Government, particularly state government, is not known for its efficiency. The word that comes to mind is bureaucracy, and the experience people think of is an interminable wait or bad service in a drab office. Current Colorado Governor John Hickenlooper was himself an entrepreneur, he built a brew pub into a business spanning three states. He got into politics after one of his employees suggested he run for mayor, and won while pledging to apply his entrepreneurial approach to government.
He told the Harvard Business Review’s Eric Hellweg about some of the difficulties he’s had putting those promises into action. There’s an entrenched culture you have to fight:
Most people, when they get elected, they hire the people that helped get them elected because they think they’ll help cover their back. But they aren’t managers. They’ve never been trained. They don’t have the experience, so you have risk adverse people who grew up where there’s no benefit to taking a risk. There’s only downside. So we brought in a talented group of people from all walks of life — not just business — but not one was a political appointee.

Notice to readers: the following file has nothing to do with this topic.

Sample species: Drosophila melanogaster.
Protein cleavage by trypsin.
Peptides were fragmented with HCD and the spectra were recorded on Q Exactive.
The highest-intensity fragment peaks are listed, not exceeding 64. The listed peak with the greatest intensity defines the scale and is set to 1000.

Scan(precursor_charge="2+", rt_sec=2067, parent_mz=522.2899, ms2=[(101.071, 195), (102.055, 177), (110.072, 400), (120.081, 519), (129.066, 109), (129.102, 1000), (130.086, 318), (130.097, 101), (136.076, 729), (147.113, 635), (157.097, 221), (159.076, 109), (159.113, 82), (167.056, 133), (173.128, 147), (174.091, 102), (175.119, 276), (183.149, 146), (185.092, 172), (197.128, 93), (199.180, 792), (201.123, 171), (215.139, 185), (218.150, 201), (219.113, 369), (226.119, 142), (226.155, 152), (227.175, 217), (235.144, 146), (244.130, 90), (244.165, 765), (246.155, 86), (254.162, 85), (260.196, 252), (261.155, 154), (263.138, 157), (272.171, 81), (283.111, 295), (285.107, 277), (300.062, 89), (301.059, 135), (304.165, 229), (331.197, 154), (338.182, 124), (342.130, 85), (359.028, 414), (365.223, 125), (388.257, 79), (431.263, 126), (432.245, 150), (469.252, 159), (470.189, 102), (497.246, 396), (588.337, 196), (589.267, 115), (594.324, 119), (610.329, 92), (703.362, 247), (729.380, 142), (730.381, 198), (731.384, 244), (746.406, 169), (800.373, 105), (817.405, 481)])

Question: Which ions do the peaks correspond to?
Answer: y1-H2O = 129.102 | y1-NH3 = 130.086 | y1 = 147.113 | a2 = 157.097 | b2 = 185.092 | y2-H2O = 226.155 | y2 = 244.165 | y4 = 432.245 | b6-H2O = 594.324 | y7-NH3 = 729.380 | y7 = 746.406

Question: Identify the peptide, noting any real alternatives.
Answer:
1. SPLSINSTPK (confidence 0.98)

And there’s an attitude that’s prevents things from getting things done, Hickenlooper says:
Oh man. In government they love to attack each other. People get so dug in with their positions and they end up with a self-interest that is about protecting that position no matter what. To get business done, you have to get people to expand their sense of self-interest and then get those self-interests to overlap.
He says that the most important lesson he learned in business, which he continues to apply, is how important a leader’s mood is. If you come into the office in a bad mood, the entire staff is in one within in hour.
So even when things are going poorly, you have to be relentlessly positive. It rubs off on everyone else, motivates people, and leads to better results.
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